The U.S Department of Health and Human Services (HHS) on April 27 recommended a single level of fluoride of 0.7 mg/L (parts per million [ppm]) to maintain caries prevention benefits and reduce the risk of dental fluorosis in community water systems.
The recommendation replaces the previously recommended range of 0.7 mg/L to 1.2 mg/L, which was issued in 1962. The recommendation was published online and will be in the July-August 2015 issue of Public Health Reports (Vol. 130).
U.S. Surgeon General Vivek Murthy, MD, MBA, noted that community water fluoridation continues to offer substantial protection against tooth decay beyond that provided by other fluoride products. He wrote a perspective published alongside the recommendation.
"The panel's assessment of the best available science concluded that community water fluoridation remains an effective public health strategy for delivering fluoride to prevent tooth decay and is the most feasible and cost-effective strategy for reaching entire communities," Dr. Murthy wrote.
In an HHS press release, the department stated that the change was recommended because Americans have access to more sources of fluoride than when community fluoridation was first introduced. The new recommended level will maintain the protective decay prevention benefits of water fluoridation and reduce the occurrence of dental fluorosis, according to HHS.
The recommendation noted that for children ages 6 months to 14 years, drinking water accounts for 40% to 70% of total fluoride intake; for adults, drinking water provides 60% of total fluoride intake.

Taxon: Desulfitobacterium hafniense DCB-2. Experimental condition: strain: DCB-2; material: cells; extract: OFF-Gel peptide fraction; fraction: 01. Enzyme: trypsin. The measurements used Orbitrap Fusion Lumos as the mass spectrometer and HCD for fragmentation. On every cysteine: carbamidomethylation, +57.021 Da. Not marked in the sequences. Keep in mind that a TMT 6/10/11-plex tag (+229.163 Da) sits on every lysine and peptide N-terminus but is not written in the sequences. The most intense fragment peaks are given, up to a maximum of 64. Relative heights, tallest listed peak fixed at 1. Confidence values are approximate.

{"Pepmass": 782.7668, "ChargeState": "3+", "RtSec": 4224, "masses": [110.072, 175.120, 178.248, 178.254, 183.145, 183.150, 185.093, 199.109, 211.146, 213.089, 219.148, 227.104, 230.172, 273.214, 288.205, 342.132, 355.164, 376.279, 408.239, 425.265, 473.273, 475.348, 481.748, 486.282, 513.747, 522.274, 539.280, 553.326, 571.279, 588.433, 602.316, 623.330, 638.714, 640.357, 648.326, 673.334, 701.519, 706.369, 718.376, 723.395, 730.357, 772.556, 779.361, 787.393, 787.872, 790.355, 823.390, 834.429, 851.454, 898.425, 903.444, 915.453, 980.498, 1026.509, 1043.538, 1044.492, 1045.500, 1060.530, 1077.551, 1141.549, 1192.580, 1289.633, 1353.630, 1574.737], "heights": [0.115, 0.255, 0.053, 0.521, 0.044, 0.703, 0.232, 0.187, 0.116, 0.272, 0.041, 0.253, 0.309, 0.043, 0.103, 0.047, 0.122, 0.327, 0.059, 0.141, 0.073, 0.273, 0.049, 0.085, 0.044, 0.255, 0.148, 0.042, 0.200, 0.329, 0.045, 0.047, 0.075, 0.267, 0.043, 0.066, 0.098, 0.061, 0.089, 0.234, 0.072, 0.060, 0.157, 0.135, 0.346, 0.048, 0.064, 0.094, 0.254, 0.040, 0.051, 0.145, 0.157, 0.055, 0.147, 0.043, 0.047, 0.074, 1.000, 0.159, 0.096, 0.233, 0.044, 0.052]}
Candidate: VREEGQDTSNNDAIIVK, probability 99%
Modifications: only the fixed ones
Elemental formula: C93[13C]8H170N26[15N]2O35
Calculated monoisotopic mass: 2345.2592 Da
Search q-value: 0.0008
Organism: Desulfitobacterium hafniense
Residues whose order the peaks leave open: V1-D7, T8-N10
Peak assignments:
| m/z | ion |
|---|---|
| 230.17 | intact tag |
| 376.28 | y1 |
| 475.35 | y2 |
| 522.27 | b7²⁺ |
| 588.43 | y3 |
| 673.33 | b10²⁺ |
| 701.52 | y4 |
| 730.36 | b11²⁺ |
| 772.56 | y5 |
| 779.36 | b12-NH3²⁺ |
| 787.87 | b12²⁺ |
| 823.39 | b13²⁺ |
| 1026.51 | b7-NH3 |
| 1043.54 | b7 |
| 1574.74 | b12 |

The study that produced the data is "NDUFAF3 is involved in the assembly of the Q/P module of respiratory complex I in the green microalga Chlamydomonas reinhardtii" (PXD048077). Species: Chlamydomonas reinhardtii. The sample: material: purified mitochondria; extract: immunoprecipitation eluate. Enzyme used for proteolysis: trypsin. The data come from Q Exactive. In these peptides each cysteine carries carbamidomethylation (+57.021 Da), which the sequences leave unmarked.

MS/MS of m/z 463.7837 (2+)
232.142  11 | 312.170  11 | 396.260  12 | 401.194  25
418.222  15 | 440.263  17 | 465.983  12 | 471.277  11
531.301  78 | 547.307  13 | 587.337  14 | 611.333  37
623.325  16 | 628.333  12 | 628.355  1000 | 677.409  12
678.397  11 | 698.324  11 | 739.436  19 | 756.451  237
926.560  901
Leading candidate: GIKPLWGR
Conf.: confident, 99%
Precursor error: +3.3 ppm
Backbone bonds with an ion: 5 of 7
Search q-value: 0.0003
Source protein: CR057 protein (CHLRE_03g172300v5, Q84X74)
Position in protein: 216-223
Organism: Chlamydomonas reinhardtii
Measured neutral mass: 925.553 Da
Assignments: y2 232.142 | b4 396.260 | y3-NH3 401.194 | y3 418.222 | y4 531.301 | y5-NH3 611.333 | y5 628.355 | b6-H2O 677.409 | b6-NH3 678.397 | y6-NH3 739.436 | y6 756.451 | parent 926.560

"While additional sources of fluoride are more widely used than they were in 1962, the need for community water fluoridation still continues," stated U.S. Deputy Surgeon General Rear Admiral Boris Lushniak, MD, MPH, in the HHS release. "Community water fluoridation continues to reduce tooth decay in children and adults beyond that provided by using only toothpaste and other fluoride-containing products."
Dr. Barbara Gooch, DMD, MPH, told DrBicuspid.com that this recommendation will maintain the caries prevention benefits of fluoride, while reducing the risk of dental fluorosis in younger patients.
"The recommendations were updated because Americans have more access to fluoride, in toothpastes and mouth rinses," Dr. Gooch said. "We have national data that we can maintain the caries prevention benefits at 0.7 ppm while reducing the occurrence of dental fluorosis."
Dr. Gooch is the corresponding author of the recommendation. She is the associate director for science in the division of oral health at the National Center for Chronic Disease Prevention and Health Promotion at the Centers for Disease Control and Prevention in Atlanta.
Practically, communities that adjust fluoride in their community water systems may choose to reduce the amount of fluoride in their water systems, she noted.
"This is a recommendation," she said. "Decisions of this sort are made at the state and local level. We advise that water operators who are considering implementing the new recommendation to first contact their state drinking water administrator."
When asked what she would recommend that general dentists tell their patients, pediatric patients, and parents of their pediatric patients about community water fluoridation and its importance, she said, "We want them to take away that drinking fluoridated water is an important approach in helping their patients reach and maintain optimal oral health."
The updated guidance is intended to apply to community water systems that currently fluoridate, or that will initiate fluoridation, and is based on the following considerations:
- Scientific evidence related to the effectiveness of water fluoridation in caries prevention and control across all age groups
- Fluoride in drinking water as one of several available fluoride sources
- Trends in the prevalence and severity of dental fluorosis
- Current evidence on fluid intake of children across various outdoor air temperatures